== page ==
I have never questioned this, or said anything to the contrary. What I said was the MY OWN INTEREST was in the statistics relevant to this, and in how one could test the theory by statistical methods. I agre that this is a narow focus, but it was nevertheless my focus at the time.

-- Warren Ewens, November 29, 2001

Kimura and Jukes-King papers
This is response to the question of my initial reaction to the Kimura and King and Jukes papers.

Kimura sent me a copy of his manuscript, but I didn't get around to studying it, so he went ahead and published it. It is probably just as well, for I didn't like his use of the Haldane cost of evolution argument along the assumption that all the DNA is genic. Sewall Wright received a copy at the same time and commented rather adversely, although I have forgotten what he said.

Science sent me a copy of the King and Jukes paper. I believe it had originally been rejected and I participated in the second round of reviewers. In any case I liked the paper and recommended publication. Whether my review was influential or not I don't know, but the paper was published as everyone knows.

I spent part of the summer of 1968 in Mishima with Kimura. Of course we talked a great deal about the neutral theory. By this time Kimura had much stronger arguments and these, along with those of King and Jukes made what I thought was a convincing case. I was also aware of the earlier work by Sueoka and Freese reaching the same conclusion from quite a different direction. By the end of the summer I was convinced that the theory had a great deal of merit. I had been invited to give the closing address at the International Congress of Genetics in Tokyo, and took the opportunity to say nice things about the neutral theory. This is published in the Proceedings of the XII International Congress of Genetics, Vol III, p. 105-113.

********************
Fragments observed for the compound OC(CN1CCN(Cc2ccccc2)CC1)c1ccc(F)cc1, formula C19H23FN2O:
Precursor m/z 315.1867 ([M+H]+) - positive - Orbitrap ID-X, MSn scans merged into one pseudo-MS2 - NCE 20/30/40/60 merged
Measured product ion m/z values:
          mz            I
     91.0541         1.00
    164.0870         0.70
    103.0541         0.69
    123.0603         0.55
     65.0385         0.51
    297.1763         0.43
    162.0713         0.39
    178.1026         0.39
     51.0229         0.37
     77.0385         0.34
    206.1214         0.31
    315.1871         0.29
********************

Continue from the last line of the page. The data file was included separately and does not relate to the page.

Although Kimura and I had worked together a great deal, I want to make clear that the neutral theory was entirely his. I had participated in the development of the "infinite allele model". The history of this is summarized in Genetics 121: 631-634, 1989.

-- James F. Crow, December 1, 2001

Questions for Tomoko Ohta
I think that Tomoko could add further information on the origins of Kimura's paper, since she did some of the background work for it. Also I think she may remember better than I the conversations that took place in Mishima in the summer of 1968.

-- James F. Crow, December 2, 2001

Dismay and disbelief
I don't recall saying this, but I have said a lot and don't doubt that I said this at some time. In any case I think it is a fair description of the way the neutral theory was initially regarded by most biologists, especially evolutionists. Some of these were simply knee-jerk reactions, but later there were thoughtful objections, too (e.g. Gillespie, Kreitman).